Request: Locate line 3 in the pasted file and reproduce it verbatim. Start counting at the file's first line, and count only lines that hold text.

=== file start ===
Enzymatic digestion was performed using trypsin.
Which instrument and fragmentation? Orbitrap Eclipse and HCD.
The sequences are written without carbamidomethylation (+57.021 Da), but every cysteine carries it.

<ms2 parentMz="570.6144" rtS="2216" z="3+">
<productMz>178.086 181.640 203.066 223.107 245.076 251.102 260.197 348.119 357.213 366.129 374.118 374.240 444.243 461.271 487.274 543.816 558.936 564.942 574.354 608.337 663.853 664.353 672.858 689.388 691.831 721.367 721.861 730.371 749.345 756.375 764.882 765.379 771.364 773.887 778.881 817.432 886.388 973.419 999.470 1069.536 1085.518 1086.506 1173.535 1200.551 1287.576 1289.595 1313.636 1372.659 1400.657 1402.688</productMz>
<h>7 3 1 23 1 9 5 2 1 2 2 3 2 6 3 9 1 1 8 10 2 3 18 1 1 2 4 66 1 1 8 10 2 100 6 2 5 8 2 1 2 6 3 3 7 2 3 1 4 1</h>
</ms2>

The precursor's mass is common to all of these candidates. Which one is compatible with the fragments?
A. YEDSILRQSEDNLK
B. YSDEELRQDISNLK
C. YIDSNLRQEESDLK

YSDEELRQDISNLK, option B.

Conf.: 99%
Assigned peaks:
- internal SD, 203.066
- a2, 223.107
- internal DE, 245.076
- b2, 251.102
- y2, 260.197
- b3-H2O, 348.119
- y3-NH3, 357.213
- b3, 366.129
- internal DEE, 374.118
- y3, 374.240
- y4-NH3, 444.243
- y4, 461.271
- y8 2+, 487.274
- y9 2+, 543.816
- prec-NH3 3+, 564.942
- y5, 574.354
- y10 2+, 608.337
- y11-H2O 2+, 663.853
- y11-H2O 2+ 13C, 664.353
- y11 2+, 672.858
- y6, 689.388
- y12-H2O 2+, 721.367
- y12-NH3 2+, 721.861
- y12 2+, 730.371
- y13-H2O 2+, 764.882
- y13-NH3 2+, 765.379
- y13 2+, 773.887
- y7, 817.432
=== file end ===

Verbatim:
The sequences are written without carbamidomethylation (+57.021 Da), but every cysteine carries it.